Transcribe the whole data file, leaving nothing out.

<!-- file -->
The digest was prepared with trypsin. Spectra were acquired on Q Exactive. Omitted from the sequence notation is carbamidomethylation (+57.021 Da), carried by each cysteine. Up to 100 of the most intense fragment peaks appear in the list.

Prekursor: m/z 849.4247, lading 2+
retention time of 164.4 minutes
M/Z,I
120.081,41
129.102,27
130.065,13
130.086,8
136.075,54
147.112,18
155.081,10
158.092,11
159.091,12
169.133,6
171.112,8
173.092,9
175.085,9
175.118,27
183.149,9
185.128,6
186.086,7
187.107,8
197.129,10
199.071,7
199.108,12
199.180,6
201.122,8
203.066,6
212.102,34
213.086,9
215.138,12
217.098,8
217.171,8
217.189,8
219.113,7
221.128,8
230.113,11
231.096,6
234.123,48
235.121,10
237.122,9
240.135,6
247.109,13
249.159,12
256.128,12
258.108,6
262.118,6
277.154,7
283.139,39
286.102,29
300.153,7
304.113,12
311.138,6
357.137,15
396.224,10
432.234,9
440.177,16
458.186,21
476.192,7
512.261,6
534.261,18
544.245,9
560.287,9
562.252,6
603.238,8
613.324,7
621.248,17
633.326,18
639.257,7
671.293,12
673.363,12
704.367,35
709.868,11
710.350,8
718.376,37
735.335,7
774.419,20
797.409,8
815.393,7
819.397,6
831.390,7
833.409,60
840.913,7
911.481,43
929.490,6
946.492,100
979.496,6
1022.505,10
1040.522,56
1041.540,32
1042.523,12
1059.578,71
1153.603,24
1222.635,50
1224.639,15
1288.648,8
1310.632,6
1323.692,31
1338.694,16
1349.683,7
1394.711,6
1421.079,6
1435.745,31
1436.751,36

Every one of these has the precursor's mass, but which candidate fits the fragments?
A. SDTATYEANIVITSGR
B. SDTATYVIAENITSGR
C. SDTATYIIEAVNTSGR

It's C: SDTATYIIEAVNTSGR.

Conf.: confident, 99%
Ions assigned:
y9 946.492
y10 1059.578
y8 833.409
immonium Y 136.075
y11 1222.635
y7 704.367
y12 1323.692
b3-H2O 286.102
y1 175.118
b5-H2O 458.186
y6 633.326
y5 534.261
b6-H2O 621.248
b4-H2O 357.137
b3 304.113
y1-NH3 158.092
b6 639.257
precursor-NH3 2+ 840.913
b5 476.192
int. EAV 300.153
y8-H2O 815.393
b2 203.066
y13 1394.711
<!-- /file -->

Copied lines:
The digest was prepared with trypsin. Spectra were acquired on Q Exactive. Omitted from the sequence notation is carbamidomethylation (+57.021 Da), carried by each cysteine. Up to 100 of the most intense fragment peaks appear in the list.

Prekursor: m/z 849.4247, lading 2+
retention time of 164.4 minutes
M/Z,I
120.081,41
129.102,27
130.065,13
130.086,8
136.075,54
147.112,18
155.081,10
158.092,11
159.091,12
169.133,6
171.112,8
173.092,9
175.085,9
175.118,27
183.149,9
185.128,6
186.086,7
187.107,8
197.129,10
199.071,7
199.108,12
199.180,6
201.122,8
203.066,6
212.102,34
213.086,9
215.138,12
217.098,8
217.171,8
217.189,8
219.113,7
221.128,8
230.113,11
231.096,6
234.123,48
235.121,10
237.122,9
240.135,6
247.109,13
249.159,12
256.128,12
258.108,6
262.118,6
277.154,7
283.139,39
286.102,29
300.153,7
304.113,12
311.138,6
357.137,15
396.224,10
432.234,9
440.177,16
458.186,21
476.192,7
512.261,6
534.261,18
544.245,9
560.287,9
562.252,6
603.238,8
613.324,7
621.248,17
633.326,18
639.257,7
671.293,12
673.363,12
704.367,35
709.868,11
710.350,8
718.376,37
735.335,7
774.419,20
797.409,8
815.393,7
819.397,6
831.390,7
833.409,60
840.913,7
911.481,43
929.490,6
946.492,100
979.496,6
1022.505,10
1040.522,56
1041.540,32
1042.523,12
1059.578,71
1153.603,24
1222.635,50
1224.639,15
1288.648,8
1310.632,6
1323.692,31
1338.694,16
1349.683,7
1394.711,6
1421.079,6
1435.745,31
1436.751,36

Every one of these has the precursor's mass, but which candidate fits the fragments?
A. SDTATYEANIVITSGR
B. SDTATYVIAENITSGR
C. SDTATYIIEAVNTSGR

It's C: SDTATYIIEAVNTSGR.

Conf.: confident, 99%
Ions assigned:
y9 946.492
y10 1059.578
y8 833.409
immonium Y 136.075
y11 1222.635
y7 704.367
y12 1323.692
b3-H2O 286.102
y1 175.118
b5-H2O 458.186
y6 633.326
y5 534.261
b6-H2O 621.248
b4-H2O 357.137
b3 304.113
y1-NH3 158.092
b6 639.257
precursor-NH3 2+ 840.913
b5 476.192
int. EAV 300.153
y8-H2O 815.393
b2 203.066
y13 1394.711